Acrylaway, the acrylamide-reducing enzyme from Novozymes, has received approval in a slate of countries worldwide and is now being applied across broad range of bakery and snack products.
The Danish enzyme specialist launched Acrylaway to the industry last year. The asparaginase, from Aspergillus oryzae, works to convert free asparagine into aspartic acid, another animo acid that does not form acrylamide. The nutritional properties are unaffected, and so are the browning and taste aspects.
Acrylamide is a suspected carcinogen that is formed during by heat-induced reaction between sugar and an amino acid called asparagine. Known as the Maillard reaction, this process is responsible for the brown colour and tasty flavour of baked, fried and toasted foods.
Global product launch manager for Acrylaway Thomas Erik Nilsson said Novozymes' enzyme is now being commercially applied in products such as biscuits, crackers, crisp bread and snacks.
"The global industry implementation progresses as expected," he said.
Most recently, the company gained approvals for its use in Mexico and Vietnam.
In Australia and New Zealand, Acrylaway has been recommended for addition to the positive list of approved processing aids, following a safety evaluation. It is expected to be included in the next published amendment.
Formal actions to include it in the positive list for Canada are also underway, since the Food Ruling Committee made a positive conclusion as to its safety in May this year.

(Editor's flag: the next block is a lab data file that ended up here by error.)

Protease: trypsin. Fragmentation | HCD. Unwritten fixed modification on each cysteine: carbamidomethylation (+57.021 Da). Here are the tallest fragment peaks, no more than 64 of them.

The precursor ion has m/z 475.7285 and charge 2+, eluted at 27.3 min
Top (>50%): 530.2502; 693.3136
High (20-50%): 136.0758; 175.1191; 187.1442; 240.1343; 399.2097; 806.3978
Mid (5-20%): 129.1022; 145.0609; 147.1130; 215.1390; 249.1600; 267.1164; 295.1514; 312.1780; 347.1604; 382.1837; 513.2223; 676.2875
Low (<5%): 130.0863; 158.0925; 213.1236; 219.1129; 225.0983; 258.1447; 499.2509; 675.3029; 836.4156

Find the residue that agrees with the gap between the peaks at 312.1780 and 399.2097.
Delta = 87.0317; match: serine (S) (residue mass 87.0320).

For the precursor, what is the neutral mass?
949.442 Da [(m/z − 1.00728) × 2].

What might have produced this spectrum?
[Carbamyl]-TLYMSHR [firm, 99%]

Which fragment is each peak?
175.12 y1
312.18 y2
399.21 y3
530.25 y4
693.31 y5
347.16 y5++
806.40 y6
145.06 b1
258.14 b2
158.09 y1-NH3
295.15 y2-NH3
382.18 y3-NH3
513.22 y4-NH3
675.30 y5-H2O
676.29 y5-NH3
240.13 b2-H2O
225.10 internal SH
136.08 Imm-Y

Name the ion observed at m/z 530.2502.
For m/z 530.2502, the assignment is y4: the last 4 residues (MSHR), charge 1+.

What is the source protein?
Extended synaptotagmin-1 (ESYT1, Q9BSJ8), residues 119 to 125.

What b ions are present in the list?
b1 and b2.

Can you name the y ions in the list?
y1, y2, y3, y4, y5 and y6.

Registration and approval is still ongoing in a number of countries. Approvals are expected in Brazil, China and Russia in 2008.
In most of the EU, regulatory approvals for enzymes as processing aids is not currently required, which meant that Novozymes was able to launch in that market early on. The exceptions are Denmark and France, for which Novozyme is understood to have obtained the green light in 2007.
For the US market, an FDA consent letter in which the administration recognised the enzyme as GRAS (generally recognised as safe) was received in November 2006.
Nilsson reports that approval was also positively evaluated from the Joint FAO/WHO Expert Committee on Food Additives (JECFA) in June 2007, which gives independent scientific expert advice to the Codex Commission and its specialist committees.
The launch period for Acrylaway was marked by fierce competition with DSM, which introduced its Preventase enzyme in the same week. Both Novozymes' and DSM's enzymes are asparaginase and work in the same way, but Preventase comes from a different strain, Aspergillus niger.
DSM provided an update on the regulatory status of Preventase last week.
It has now been granted approval by the Federal Office of Public Health, since under Swiss law the production strain for the asparaginase is not considered genetically modified.
Although it is not in the EU, Switzerland is in the European Free Trade Association, which contributes to its importance as a strategic market.
Registration and approval of Novozymes' Acrylaway in Switzerland is still ongoing, Nilsson said.
In December 2007, both Acrylaway and Preventase received a boost when the CIAA (Confederation of the Food and Drink Industries of the EU) included asparaginase in the new version of its Acrylamide Toolbox.
The move seen to validation the efforts of companies that have developed commercial solutions using the acrylamide-reducing enzyme.